[Innovation Feature Part 3] Samsung Nurturing Innovation SpiritsShare open/close
Samsung today is an unquestioned global technology leader – yet, in this complex and competitive global landscape, the company has been embarking on an active course to transform itself, navigating emergent challengers and new technology categories, as it sets course for the future.
A major driver in this transformation has been Samsung’s expansion in Silicon Valley, where the company has had roots for over 30 years. Since 2012, Samsung has been investing heavily to broaden its operations and strategic partnerships in the valley, assembling a cadre of area veterans and innovators to cultivate emerging areas such as AI, health, IoT, and the cloud, and at the macro-level, to transform Samsung’s own organization and operations.
From the decision to expand operations in Silicon Valley, to the current efforts there, to Samsung’s relentless mission to remain at the forefront of technology change, this three-part special feature hears directly from Samsung leaders in the valley on what the company is doing there.
What’s Next for Samsung Silicon Valley
Samsung’s presence in Silicon Valley has come to represent a new way of operation for the company. The traditional Samsung approach had always involved a deliberate examination of a market before the company would introduce a new technology. In contrast, and spearheading the next chapter in Samsung’s growth, Samsung Silicon Valley will remain focused on the pursuit of a radically open style of innovation to drive, as Jacopo Lenzi, senior vice president at Samsung NEXT, shared earlier in this series. “The evolution of Samsung from a hardware manufacturer to a comprehensive tech company that ultimately is focused on delivering experiences and solutions for consumers, beyond devices,” he said.
The approach will be surely, disruptive, and one-rooted in examination, exploration and, at times, error. But it is these learnings and experiences that Samsung leaders firmly believe will help the company not only stay ahead, but continue enormous growth into new areas. “We recognize that the best time to disrupt is during a point of prosperity, not panic,” said Chris Byrne, Head of IP Strategy at SSIC.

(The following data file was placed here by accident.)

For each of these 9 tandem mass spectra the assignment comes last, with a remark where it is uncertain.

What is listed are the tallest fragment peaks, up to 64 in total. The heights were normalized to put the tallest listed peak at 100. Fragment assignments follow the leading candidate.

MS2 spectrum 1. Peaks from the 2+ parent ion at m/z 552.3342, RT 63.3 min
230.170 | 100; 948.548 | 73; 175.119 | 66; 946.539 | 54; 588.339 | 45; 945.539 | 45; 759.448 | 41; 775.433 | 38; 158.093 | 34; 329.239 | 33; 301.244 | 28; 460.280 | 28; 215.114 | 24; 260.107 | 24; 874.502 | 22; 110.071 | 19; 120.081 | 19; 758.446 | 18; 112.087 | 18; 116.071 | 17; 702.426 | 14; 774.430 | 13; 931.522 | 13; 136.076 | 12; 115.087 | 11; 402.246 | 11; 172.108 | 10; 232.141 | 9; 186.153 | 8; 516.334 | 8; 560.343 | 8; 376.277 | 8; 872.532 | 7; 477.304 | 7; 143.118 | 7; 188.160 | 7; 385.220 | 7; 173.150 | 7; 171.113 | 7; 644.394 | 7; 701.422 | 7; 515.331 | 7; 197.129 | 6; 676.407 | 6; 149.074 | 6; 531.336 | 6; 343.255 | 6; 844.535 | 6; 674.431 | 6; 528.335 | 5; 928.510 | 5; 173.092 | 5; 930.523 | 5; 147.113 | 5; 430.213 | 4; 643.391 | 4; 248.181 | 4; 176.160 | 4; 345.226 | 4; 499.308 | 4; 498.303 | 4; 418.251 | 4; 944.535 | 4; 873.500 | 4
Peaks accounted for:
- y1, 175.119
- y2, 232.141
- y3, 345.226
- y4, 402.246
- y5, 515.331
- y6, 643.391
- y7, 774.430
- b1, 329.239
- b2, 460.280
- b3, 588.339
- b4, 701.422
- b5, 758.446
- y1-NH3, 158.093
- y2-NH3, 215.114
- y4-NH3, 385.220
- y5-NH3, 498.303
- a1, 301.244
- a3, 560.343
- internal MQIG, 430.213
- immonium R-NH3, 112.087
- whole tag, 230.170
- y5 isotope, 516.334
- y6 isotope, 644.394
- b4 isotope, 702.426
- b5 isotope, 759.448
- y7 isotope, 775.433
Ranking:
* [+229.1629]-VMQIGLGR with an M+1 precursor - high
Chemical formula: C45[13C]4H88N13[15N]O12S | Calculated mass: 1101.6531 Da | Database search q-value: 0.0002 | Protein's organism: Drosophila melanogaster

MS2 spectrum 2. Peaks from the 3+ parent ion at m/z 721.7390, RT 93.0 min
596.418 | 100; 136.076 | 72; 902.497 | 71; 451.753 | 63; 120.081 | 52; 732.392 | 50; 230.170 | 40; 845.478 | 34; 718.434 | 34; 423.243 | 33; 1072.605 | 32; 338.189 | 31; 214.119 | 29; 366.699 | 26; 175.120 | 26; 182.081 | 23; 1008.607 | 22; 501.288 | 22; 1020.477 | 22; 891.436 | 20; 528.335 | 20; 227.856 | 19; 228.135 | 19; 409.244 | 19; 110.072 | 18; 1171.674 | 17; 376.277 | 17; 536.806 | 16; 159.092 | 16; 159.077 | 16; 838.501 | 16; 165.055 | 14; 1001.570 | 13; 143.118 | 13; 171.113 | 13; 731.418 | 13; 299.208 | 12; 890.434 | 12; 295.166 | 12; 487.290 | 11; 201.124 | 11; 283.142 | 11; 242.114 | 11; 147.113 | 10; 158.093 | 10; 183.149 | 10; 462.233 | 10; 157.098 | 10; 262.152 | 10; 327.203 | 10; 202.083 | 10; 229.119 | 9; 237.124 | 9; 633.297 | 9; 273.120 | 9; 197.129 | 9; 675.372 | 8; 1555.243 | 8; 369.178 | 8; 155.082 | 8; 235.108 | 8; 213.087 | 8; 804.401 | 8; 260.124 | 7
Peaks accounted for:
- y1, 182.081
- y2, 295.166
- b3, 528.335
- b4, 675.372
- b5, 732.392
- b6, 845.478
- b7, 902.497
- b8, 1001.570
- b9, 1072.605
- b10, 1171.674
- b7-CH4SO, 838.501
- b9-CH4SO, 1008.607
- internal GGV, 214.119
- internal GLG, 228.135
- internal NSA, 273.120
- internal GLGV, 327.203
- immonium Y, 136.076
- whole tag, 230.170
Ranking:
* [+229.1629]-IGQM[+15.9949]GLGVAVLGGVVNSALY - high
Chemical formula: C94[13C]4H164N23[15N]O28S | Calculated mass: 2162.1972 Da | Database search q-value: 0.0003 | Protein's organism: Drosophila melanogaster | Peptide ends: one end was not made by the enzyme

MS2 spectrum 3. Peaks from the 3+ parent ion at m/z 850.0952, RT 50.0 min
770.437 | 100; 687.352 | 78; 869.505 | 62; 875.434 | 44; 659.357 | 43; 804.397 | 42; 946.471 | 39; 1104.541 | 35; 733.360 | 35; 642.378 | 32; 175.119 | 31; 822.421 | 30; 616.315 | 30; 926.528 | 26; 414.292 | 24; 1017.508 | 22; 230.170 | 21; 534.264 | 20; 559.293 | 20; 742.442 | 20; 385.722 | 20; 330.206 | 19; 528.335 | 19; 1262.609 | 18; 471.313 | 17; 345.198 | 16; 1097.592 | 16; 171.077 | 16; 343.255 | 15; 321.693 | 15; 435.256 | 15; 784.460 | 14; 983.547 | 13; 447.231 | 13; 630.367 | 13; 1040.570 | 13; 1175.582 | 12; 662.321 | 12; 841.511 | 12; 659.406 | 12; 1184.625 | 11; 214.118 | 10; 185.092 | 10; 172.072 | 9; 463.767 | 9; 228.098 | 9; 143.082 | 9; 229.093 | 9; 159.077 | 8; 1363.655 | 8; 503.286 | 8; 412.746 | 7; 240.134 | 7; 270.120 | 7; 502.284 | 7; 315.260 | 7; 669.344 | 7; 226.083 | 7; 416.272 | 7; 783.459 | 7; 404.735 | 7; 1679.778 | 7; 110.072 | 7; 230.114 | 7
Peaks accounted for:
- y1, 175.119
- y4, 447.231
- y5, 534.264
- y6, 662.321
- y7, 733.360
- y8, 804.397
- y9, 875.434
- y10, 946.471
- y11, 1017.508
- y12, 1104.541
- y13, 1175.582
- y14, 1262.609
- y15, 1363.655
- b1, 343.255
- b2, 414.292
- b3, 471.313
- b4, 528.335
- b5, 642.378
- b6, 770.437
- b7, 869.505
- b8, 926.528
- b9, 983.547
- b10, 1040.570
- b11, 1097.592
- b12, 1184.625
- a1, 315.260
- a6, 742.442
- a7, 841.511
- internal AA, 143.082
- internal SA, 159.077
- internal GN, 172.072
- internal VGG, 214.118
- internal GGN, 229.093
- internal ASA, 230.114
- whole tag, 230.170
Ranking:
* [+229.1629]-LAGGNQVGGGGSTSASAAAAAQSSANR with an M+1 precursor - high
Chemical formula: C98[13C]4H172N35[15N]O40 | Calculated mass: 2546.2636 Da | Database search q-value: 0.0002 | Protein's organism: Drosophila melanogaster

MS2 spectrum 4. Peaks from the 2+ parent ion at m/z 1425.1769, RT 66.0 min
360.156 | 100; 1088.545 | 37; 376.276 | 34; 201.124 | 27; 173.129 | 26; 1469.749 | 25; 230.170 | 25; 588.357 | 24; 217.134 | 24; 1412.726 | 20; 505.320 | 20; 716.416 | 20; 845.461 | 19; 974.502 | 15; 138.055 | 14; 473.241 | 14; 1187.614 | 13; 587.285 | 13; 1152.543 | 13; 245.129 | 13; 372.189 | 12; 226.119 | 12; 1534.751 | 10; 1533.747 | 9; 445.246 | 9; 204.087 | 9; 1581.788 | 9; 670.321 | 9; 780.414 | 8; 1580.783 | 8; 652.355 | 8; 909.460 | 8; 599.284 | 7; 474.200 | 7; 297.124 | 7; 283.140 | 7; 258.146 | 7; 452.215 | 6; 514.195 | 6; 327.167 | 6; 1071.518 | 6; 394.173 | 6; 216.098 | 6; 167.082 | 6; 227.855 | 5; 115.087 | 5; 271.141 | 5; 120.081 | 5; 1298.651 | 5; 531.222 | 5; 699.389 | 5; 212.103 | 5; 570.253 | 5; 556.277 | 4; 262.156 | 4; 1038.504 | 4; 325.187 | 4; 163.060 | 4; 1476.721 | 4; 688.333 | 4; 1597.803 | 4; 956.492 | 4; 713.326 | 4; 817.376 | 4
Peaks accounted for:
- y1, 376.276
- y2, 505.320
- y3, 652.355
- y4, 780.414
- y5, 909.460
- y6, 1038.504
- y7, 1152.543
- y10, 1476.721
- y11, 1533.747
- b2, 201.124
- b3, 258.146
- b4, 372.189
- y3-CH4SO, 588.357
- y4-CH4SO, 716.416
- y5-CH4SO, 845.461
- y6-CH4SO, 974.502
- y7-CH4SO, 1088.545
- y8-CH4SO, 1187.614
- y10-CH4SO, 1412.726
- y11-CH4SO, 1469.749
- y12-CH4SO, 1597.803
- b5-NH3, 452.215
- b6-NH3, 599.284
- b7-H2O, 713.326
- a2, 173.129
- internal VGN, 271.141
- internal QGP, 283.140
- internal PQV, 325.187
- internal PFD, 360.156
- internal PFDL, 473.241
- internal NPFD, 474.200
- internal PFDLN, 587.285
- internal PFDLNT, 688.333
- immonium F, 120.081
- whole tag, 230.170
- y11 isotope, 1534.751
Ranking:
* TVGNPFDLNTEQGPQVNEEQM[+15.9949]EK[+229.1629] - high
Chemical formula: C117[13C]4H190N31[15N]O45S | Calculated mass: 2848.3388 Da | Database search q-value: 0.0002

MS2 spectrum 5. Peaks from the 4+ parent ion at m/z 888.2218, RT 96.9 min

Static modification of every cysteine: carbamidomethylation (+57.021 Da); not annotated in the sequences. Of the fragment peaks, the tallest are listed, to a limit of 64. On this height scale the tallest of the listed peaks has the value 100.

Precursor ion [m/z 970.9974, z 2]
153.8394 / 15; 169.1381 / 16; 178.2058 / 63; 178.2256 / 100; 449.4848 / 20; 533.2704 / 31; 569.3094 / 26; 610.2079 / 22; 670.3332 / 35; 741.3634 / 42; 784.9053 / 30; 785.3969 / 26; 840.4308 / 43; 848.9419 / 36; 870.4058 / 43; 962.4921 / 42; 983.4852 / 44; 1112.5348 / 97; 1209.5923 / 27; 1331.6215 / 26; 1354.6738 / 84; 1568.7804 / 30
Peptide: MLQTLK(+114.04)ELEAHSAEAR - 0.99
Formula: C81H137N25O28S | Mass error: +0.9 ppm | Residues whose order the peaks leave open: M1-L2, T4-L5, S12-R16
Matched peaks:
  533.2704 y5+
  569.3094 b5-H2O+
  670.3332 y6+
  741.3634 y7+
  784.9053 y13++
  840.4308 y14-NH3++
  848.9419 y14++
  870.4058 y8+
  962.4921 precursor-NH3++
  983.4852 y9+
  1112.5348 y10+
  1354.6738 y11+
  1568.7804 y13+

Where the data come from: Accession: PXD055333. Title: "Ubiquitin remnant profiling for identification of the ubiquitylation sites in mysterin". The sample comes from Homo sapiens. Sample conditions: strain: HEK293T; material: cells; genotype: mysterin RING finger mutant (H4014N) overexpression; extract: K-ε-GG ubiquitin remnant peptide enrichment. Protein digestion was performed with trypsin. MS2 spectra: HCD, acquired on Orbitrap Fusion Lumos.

So what’s next for Samsung in Silicon Valley? As various Samsung leaders in the valley shared, the movement will very much be around a pursuit of partnerships to drive opportunity coupled with the strategic consolidation of technologies, all intended to infuse a new spirit of openness throughout Samsung.
Partnerships to Drive Opportunity
For the Silicon Valley team, the approach to innovation will continue to be the openness to ideas from anywhere, from inside and outside Samsung. “Partnerships are the difference between winning and losing. You cannot do it by yourself anymore,” said Francis Ho, Head of Digital Health at SSIC.
In the pursuit of partnerships to drive opportunities, Samsung leaders in the valley share a commitment to examining where the latest trends are going, with the end aim simple, to enrich people’s lives. Towards this goal, areas of particular interest like the cloud, AI, smart health, and privacy and security may not be related to current Samsung businesses, but represent future areas of growth for the company. “This is the great challenging experiment—how do we Silicon ‘Valley-ize’ Samsung? How do we make it think and operate like a start-up?” said Chris Byrne.
In practical application, Samsung’s investment arms in the Valley, the Samsung Catalyst Fund and Samsung NEXT Ventures, will continue in their work to discover and engage with new partners. For example, the Catalyst Fund team of just 10 already spends half of their time meeting with startups and entrepreneurs and the other half promoting collaboration with Samsung business units. This approach, underdriven by a spirit of openness to trial and error, won’t change. Brendon Kim, Managing Director of Samsung NEXT Ventures , says that “being bold often means having a strong point of view and vision to invest ahead of the clear opportunity.”.
Also, in their continuing work, the teams will remain committed to persuading internal and outsides stakeholders to think outside and beyond the traditional value proposition of a venture. “We don’t have a 10-year time horizon like typical VCs. We just don’t look at it like they do, with five years to invest and five years to harvest. Our approach is to invest in things that are disruptive and defensible, regardless of the time horizon,” explained Shankar Chandran, Head of the Samsung Catalyst Fund.
Dr. Francis Ho added, “When you are a $200 billion company, everything we touch has a ‘B’. But sometimes, the work we are doing, to truly embrace open innovation, has no ‘B’ yet. So, we have to be very persuasive internally to stay focused and invest.”
Strategic Consolidation of Technologies